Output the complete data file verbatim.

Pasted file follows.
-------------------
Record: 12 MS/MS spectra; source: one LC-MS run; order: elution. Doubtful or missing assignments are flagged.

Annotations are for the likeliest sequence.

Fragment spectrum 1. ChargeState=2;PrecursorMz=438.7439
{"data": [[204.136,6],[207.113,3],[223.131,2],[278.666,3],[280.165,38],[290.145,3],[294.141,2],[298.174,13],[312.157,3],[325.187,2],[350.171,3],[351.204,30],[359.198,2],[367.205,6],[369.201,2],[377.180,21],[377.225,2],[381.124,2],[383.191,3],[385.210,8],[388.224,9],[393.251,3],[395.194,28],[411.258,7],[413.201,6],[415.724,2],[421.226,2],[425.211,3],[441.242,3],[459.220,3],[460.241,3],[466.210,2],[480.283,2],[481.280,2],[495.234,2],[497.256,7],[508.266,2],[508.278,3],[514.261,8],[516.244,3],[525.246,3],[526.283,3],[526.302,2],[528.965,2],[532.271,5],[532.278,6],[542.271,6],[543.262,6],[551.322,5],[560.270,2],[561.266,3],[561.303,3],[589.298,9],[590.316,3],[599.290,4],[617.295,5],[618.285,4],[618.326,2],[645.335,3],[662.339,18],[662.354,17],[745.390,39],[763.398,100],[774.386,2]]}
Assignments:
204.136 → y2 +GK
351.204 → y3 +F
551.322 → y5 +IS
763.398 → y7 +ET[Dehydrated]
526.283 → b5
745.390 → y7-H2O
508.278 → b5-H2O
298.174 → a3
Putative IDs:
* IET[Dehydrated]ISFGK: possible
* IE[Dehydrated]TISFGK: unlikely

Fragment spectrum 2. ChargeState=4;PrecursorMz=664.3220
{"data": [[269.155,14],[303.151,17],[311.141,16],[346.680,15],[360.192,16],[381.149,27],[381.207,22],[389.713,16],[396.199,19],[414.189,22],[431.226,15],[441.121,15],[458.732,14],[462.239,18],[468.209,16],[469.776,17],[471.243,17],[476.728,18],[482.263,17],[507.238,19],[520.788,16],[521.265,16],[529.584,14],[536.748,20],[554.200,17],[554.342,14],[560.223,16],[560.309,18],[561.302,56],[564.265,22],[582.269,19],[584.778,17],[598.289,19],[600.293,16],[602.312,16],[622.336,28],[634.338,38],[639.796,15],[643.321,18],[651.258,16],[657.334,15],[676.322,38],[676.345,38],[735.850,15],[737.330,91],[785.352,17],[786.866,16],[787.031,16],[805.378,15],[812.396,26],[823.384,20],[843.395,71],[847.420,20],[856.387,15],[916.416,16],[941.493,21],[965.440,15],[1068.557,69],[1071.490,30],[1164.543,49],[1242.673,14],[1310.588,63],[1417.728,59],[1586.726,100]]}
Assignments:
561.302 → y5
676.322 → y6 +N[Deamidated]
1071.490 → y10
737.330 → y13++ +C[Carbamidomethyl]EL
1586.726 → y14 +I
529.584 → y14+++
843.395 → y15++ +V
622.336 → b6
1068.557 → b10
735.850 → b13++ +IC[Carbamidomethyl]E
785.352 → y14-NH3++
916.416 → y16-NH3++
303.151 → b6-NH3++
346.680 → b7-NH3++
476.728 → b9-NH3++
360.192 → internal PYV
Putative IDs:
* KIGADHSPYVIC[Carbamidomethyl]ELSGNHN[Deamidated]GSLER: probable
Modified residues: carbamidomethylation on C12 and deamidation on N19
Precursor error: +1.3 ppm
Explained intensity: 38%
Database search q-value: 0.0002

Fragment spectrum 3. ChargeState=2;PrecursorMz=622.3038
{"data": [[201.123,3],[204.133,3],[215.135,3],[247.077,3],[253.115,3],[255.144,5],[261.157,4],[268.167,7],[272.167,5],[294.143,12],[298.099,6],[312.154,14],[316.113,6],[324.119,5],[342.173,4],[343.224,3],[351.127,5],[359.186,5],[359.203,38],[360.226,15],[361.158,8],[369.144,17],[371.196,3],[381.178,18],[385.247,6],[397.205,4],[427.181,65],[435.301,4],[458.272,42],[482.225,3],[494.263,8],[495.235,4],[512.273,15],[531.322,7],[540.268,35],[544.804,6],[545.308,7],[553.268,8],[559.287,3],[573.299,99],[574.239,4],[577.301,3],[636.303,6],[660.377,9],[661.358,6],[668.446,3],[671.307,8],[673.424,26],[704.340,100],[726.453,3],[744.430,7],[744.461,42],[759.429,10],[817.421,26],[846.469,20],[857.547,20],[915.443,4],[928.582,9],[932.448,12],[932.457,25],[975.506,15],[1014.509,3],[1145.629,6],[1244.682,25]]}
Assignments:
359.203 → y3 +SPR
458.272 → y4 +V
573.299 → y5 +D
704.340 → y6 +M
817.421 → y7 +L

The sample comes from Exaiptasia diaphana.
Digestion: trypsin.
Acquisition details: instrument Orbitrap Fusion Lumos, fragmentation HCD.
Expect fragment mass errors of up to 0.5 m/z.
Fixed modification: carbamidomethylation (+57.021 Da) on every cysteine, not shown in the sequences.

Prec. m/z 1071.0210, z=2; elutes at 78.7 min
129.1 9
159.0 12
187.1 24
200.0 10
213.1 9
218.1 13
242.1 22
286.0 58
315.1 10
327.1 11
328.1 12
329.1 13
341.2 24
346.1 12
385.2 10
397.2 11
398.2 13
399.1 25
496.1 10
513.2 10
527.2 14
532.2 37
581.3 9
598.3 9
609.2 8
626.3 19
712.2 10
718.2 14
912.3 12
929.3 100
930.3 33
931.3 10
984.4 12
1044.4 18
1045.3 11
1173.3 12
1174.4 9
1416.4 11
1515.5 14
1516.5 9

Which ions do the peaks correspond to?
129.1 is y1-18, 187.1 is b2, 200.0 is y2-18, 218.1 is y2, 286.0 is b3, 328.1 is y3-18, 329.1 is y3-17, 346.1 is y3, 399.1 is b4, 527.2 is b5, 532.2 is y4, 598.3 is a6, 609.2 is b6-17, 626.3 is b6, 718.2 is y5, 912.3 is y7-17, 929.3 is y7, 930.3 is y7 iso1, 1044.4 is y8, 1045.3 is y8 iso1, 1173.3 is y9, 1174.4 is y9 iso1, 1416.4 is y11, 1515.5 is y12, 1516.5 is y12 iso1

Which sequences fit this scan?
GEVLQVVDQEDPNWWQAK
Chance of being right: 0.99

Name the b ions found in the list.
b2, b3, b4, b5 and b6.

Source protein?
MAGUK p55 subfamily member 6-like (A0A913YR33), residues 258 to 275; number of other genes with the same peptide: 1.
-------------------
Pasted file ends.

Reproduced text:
Record: 12 MS/MS spectra; source: one LC-MS run; order: elution. Doubtful or missing assignments are flagged.

Annotations are for the likeliest sequence.

Fragment spectrum 1. ChargeState=2;PrecursorMz=438.7439
{"data": [[204.136,6],[207.113,3],[223.131,2],[278.666,3],[280.165,38],[290.145,3],[294.141,2],[298.174,13],[312.157,3],[325.187,2],[350.171,3],[351.204,30],[359.198,2],[367.205,6],[369.201,2],[377.180,21],[377.225,2],[381.124,2],[383.191,3],[385.210,8],[388.224,9],[393.251,3],[395.194,28],[411.258,7],[413.201,6],[415.724,2],[421.226,2],[425.211,3],[441.242,3],[459.220,3],[460.241,3],[466.210,2],[480.283,2],[481.280,2],[495.234,2],[497.256,7],[508.266,2],[508.278,3],[514.261,8],[516.244,3],[525.246,3],[526.283,3],[526.302,2],[528.965,2],[532.271,5],[532.278,6],[542.271,6],[543.262,6],[551.322,5],[560.270,2],[561.266,3],[561.303,3],[589.298,9],[590.316,3],[599.290,4],[617.295,5],[618.285,4],[618.326,2],[645.335,3],[662.339,18],[662.354,17],[745.390,39],[763.398,100],[774.386,2]]}
Assignments:
204.136 → y2 +GK
351.204 → y3 +F
551.322 → y5 +IS
763.398 → y7 +ET[Dehydrated]
526.283 → b5
745.390 → y7-H2O
508.278 → b5-H2O
298.174 → a3
Putative IDs:
* IET[Dehydrated]ISFGK: possible
* IE[Dehydrated]TISFGK: unlikely

Fragment spectrum 2. ChargeState=4;PrecursorMz=664.3220
{"data": [[269.155,14],[303.151,17],[311.141,16],[346.680,15],[360.192,16],[381.149,27],[381.207,22],[389.713,16],[396.199,19],[414.189,22],[431.226,15],[441.121,15],[458.732,14],[462.239,18],[468.209,16],[469.776,17],[471.243,17],[476.728,18],[482.263,17],[507.238,19],[520.788,16],[521.265,16],[529.584,14],[536.748,20],[554.200,17],[554.342,14],[560.223,16],[560.309,18],[561.302,56],[564.265,22],[582.269,19],[584.778,17],[598.289,19],[600.293,16],[602.312,16],[622.336,28],[634.338,38],[639.796,15],[643.321,18],[651.258,16],[657.334,15],[676.322,38],[676.345,38],[735.850,15],[737.330,91],[785.352,17],[786.866,16],[787.031,16],[805.378,15],[812.396,26],[823.384,20],[843.395,71],[847.420,20],[856.387,15],[916.416,16],[941.493,21],[965.440,15],[1068.557,69],[1071.490,30],[1164.543,49],[1242.673,14],[1310.588,63],[1417.728,59],[1586.726,100]]}
Assignments:
561.302 → y5
676.322 → y6 +N[Deamidated]
1071.490 → y10
737.330 → y13++ +C[Carbamidomethyl]EL
1586.726 → y14 +I
529.584 → y14+++
843.395 → y15++ +V
622.336 → b6
1068.557 → b10
735.850 → b13++ +IC[Carbamidomethyl]E
785.352 → y14-NH3++
916.416 → y16-NH3++
303.151 → b6-NH3++
346.680 → b7-NH3++
476.728 → b9-NH3++
360.192 → internal PYV
Putative IDs:
* KIGADHSPYVIC[Carbamidomethyl]ELSGNHN[Deamidated]GSLER: probable
Modified residues: carbamidomethylation on C12 and deamidation on N19
Precursor error: +1.3 ppm
Explained intensity: 38%
Database search q-value: 0.0002

Fragment spectrum 3. ChargeState=2;PrecursorMz=622.3038
{"data": [[201.123,3],[204.133,3],[215.135,3],[247.077,3],[253.115,3],[255.144,5],[261.157,4],[268.167,7],[272.167,5],[294.143,12],[298.099,6],[312.154,14],[316.113,6],[324.119,5],[342.173,4],[343.224,3],[351.127,5],[359.186,5],[359.203,38],[360.226,15],[361.158,8],[369.144,17],[371.196,3],[381.178,18],[385.247,6],[397.205,4],[427.181,65],[435.301,4],[458.272,42],[482.225,3],[494.263,8],[495.235,4],[512.273,15],[531.322,7],[540.268,35],[544.804,6],[545.308,7],[553.268,8],[559.287,3],[573.299,99],[574.239,4],[577.301,3],[636.303,6],[660.377,9],[661.358,6],[668.446,3],[671.307,8],[673.424,26],[704.340,100],[726.453,3],[744.430,7],[744.461,42],[759.429,10],[817.421,26],[846.469,20],[857.547,20],[915.443,4],[928.582,9],[932.448,12],[932.457,25],[975.506,15],[1014.509,3],[1145.629,6],[1244.682,25]]}
Assignments:
359.203 → y3 +SPR
458.272 → y4 +V
573.299 → y5 +D
704.340 → y6 +M
817.421 → y7 +L

The sample comes from Exaiptasia diaphana.
Digestion: trypsin.
Acquisition details: instrument Orbitrap Fusion Lumos, fragmentation HCD.
Expect fragment mass errors of up to 0.5 m/z.
Fixed modification: carbamidomethylation (+57.021 Da) on every cysteine, not shown in the sequences.

Prec. m/z 1071.0210, z=2; elutes at 78.7 min
129.1 9
159.0 12
187.1 24
200.0 10
213.1 9
218.1 13
242.1 22
286.0 58
315.1 10
327.1 11
328.1 12
329.1 13
341.2 24
346.1 12
385.2 10
397.2 11
398.2 13
399.1 25
496.1 10
513.2 10
527.2 14
532.2 37
581.3 9
598.3 9
609.2 8
626.3 19
712.2 10
718.2 14
912.3 12
929.3 100
930.3 33
931.3 10
984.4 12
1044.4 18
1045.3 11
1173.3 12
1174.4 9
1416.4 11
1515.5 14
1516.5 9

Which ions do the peaks correspond to?
129.1 is y1-18, 187.1 is b2, 200.0 is y2-18, 218.1 is y2, 286.0 is b3, 328.1 is y3-18, 329.1 is y3-17, 346.1 is y3, 399.1 is b4, 527.2 is b5, 532.2 is y4, 598.3 is a6, 609.2 is b6-17, 626.3 is b6, 718.2 is y5, 912.3 is y7-17, 929.3 is y7, 930.3 is y7 iso1, 1044.4 is y8, 1045.3 is y8 iso1, 1173.3 is y9, 1174.4 is y9 iso1, 1416.4 is y11, 1515.5 is y12, 1516.5 is y12 iso1

Which sequences fit this scan?
GEVLQVVDQEDPNWWQAK
Chance of being right: 0.99

Name the b ions found in the list.
b2, b3, b4, b5 and b6.

Source protein?
MAGUK p55 subfamily member 6-like (A0A913YR33), residues 258 to 275; number of other genes with the same peptide: 1.